Gestational diabetes – glucose intolerance occurring during pregnancy – is relatively common, affecting around four in every hundred pregnancies. A lot of research has linked low birth weight in babies born to mothers with diabetes to increased risk of vascular disease in later adult life. But much less attention has been focused on the mother's subsequent health risks after having gestational diabetes. In this article, we review the increased risk of diabetes and vascular disease in later life in women suffering gestational diabetes and how to improve follow-up and prevention.
As the world population continues to age and the proportion of the elderly suffering from diabetes increases compared to other age groups, the health burden of diabetes in the elderly is set to continue to rise. Practices need to be prepared to cope with a near doubling of the number of elderly people with diabetes over the next twenty years. In this article, we review the particular challenges of managing diabetes in the older patient.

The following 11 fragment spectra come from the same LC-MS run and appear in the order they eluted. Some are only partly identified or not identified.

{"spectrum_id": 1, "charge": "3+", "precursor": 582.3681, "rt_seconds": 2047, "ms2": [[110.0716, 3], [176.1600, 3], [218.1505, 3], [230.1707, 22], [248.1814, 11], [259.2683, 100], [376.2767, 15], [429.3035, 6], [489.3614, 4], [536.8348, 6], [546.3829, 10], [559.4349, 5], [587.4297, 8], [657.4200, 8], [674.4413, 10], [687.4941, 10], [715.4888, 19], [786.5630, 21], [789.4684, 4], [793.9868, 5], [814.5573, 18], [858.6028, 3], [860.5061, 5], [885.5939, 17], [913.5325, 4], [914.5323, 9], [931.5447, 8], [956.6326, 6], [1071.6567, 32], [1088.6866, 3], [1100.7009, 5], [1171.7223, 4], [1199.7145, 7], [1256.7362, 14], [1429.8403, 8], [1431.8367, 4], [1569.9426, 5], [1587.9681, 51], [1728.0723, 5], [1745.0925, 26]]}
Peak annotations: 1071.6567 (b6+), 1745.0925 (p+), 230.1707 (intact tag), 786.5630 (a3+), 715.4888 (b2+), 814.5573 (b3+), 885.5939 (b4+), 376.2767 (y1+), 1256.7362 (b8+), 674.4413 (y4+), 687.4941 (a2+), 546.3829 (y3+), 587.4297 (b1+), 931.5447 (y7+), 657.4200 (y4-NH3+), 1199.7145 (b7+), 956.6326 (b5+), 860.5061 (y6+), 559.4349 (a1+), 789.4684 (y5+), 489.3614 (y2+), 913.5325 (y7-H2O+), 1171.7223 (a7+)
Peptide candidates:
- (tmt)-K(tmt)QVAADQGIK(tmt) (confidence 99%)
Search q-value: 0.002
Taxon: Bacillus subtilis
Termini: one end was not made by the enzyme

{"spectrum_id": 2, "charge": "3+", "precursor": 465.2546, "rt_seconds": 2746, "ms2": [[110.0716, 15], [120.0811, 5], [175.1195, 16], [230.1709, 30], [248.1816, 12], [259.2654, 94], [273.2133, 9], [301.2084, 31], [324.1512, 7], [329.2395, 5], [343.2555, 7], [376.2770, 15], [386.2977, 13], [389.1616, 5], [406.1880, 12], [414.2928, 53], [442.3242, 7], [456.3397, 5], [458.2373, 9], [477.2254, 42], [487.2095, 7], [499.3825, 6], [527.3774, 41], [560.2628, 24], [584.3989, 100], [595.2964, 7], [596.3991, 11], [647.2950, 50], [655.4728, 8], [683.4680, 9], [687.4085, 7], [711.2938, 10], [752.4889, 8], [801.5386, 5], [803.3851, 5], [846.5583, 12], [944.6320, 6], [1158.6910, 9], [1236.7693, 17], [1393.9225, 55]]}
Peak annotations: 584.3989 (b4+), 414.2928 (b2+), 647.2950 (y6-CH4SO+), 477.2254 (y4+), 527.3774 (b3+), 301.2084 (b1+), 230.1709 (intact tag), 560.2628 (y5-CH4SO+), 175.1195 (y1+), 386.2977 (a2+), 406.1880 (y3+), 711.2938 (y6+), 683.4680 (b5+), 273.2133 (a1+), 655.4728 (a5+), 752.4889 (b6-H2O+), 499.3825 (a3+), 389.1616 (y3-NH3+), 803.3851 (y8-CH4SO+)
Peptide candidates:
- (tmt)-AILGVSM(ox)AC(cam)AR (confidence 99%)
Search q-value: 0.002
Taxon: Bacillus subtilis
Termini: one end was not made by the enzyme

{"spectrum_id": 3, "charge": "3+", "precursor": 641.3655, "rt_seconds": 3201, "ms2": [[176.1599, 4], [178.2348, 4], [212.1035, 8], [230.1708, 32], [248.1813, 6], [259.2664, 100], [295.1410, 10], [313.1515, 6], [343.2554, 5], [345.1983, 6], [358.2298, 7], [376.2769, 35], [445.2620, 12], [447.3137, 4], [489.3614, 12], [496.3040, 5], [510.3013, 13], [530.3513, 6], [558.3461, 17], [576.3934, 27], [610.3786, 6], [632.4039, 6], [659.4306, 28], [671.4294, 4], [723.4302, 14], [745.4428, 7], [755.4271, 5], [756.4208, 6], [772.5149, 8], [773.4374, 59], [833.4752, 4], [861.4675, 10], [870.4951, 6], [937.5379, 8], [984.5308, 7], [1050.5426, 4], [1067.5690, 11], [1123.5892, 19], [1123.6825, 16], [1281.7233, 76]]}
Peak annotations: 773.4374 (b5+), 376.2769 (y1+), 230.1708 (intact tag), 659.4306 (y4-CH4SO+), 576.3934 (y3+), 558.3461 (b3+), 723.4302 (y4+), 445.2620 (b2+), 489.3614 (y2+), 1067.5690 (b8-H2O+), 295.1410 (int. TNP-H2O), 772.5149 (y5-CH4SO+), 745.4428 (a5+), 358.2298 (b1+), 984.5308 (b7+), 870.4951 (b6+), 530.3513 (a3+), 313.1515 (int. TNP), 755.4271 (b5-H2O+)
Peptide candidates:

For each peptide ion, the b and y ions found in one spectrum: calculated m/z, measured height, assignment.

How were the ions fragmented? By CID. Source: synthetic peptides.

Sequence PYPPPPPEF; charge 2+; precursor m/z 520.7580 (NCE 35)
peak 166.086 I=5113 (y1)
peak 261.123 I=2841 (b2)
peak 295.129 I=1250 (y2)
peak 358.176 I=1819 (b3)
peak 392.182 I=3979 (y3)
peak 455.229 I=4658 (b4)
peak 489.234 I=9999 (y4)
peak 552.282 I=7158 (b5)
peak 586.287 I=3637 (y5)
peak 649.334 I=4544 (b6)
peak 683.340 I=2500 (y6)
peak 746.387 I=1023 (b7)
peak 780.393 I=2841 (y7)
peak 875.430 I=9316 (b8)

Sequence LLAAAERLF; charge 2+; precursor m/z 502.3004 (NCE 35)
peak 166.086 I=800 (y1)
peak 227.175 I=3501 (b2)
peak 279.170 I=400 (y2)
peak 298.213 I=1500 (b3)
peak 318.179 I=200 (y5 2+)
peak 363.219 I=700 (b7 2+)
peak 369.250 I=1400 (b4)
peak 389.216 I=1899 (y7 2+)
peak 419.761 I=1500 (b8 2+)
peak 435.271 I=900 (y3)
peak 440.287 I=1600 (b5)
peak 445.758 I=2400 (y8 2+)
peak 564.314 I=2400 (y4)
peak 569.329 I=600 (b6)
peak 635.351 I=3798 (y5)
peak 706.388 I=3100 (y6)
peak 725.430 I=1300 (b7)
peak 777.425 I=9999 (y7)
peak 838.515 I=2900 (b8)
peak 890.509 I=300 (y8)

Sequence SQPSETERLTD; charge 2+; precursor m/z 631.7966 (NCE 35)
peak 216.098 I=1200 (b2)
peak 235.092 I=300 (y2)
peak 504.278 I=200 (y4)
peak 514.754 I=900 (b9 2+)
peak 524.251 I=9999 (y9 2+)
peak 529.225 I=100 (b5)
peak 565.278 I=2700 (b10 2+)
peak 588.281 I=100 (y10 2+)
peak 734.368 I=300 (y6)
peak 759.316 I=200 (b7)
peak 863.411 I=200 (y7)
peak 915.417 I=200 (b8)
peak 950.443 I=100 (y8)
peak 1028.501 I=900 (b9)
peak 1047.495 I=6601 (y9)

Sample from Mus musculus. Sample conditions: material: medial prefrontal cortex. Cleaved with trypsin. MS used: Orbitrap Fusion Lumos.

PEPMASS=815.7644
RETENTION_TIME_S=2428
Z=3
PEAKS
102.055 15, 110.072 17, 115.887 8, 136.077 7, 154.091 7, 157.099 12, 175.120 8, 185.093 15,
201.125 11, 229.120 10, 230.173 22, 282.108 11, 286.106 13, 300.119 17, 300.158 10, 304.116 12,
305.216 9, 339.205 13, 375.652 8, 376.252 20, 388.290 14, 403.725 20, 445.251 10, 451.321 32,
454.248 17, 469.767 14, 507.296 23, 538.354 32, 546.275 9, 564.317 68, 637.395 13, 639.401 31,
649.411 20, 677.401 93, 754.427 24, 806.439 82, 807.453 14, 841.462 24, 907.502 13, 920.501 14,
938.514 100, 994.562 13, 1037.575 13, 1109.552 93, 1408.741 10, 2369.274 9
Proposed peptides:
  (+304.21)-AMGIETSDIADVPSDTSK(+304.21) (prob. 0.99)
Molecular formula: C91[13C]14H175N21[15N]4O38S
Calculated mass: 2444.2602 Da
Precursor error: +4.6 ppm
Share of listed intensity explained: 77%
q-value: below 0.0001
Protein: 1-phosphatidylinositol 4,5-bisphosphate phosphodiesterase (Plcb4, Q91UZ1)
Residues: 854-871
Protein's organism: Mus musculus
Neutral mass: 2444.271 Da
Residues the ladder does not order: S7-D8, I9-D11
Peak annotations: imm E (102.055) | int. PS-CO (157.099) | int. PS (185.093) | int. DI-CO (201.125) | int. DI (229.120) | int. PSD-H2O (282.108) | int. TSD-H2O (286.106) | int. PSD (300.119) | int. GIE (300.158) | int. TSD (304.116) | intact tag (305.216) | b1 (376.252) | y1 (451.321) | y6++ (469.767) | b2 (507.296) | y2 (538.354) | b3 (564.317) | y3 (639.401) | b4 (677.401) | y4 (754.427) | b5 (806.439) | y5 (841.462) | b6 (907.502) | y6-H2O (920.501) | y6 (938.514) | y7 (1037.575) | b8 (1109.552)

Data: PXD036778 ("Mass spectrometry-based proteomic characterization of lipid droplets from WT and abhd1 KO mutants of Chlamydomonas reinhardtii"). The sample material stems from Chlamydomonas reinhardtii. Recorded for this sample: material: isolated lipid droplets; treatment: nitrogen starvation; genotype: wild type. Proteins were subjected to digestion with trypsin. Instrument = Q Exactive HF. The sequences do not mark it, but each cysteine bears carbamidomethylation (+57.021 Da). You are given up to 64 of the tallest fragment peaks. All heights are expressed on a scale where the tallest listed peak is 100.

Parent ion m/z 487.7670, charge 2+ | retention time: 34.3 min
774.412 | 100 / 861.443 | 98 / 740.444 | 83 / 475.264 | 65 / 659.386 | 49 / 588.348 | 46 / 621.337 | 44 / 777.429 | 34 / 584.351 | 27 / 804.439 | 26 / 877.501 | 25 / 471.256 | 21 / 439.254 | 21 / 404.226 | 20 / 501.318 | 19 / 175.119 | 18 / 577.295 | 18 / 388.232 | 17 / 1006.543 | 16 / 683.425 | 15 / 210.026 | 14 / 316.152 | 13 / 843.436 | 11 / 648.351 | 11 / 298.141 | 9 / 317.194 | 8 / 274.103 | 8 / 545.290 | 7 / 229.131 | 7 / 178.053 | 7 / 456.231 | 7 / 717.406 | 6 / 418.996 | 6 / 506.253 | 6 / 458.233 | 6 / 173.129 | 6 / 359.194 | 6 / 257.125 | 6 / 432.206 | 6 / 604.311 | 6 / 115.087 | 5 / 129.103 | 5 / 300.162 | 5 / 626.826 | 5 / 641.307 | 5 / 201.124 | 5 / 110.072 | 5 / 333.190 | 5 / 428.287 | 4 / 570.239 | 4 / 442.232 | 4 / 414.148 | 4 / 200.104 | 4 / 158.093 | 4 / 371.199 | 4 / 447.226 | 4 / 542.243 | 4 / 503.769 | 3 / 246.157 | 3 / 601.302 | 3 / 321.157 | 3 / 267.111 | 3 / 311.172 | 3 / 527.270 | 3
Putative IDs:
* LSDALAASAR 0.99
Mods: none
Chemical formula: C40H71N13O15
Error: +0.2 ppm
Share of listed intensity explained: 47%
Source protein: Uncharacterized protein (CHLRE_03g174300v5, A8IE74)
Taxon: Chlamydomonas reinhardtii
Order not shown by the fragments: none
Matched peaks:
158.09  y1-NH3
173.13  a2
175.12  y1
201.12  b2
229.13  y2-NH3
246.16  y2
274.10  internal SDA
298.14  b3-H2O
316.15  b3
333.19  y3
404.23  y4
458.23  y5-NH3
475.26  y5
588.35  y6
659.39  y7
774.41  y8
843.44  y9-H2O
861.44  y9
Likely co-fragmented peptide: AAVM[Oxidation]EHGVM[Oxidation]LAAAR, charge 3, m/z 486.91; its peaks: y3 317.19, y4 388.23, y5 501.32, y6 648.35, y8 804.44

Diabetes UK is looking for nurses to take part in its Clinical Champions programme and lead improvements in diabetes care. The award-winning initiative launched in 2014, in partnership with Novo Nordisk, to address the significant variation in patient care and treatment for people living with diabetes in the UK.
The number of people with diabetes in the UK is almost 1.8 million and this is continuing to rise, according to recent figures. But only about half of these are currently diagnosed. It is obviously essential to ensure that these people are diagnosed as early as possible and then managed appropriately to ensure they receive the best possible care to minimise long-term complications. In this article, we review how to diagnose diabetes accurately, based on good practice recommended in standard two of the National Service Framework (NSF) for Diabetes. What should we be measuring in people who present with the classic symptoms and in those who do not to ensure an accurate diagnosis of diabetes?
Diabetes affects approximately 3-4% of the British population but is thought to be significantly under-diagnosed. How can we improve the number of patients who are diagnosed early and so improve their risk of long-term complications?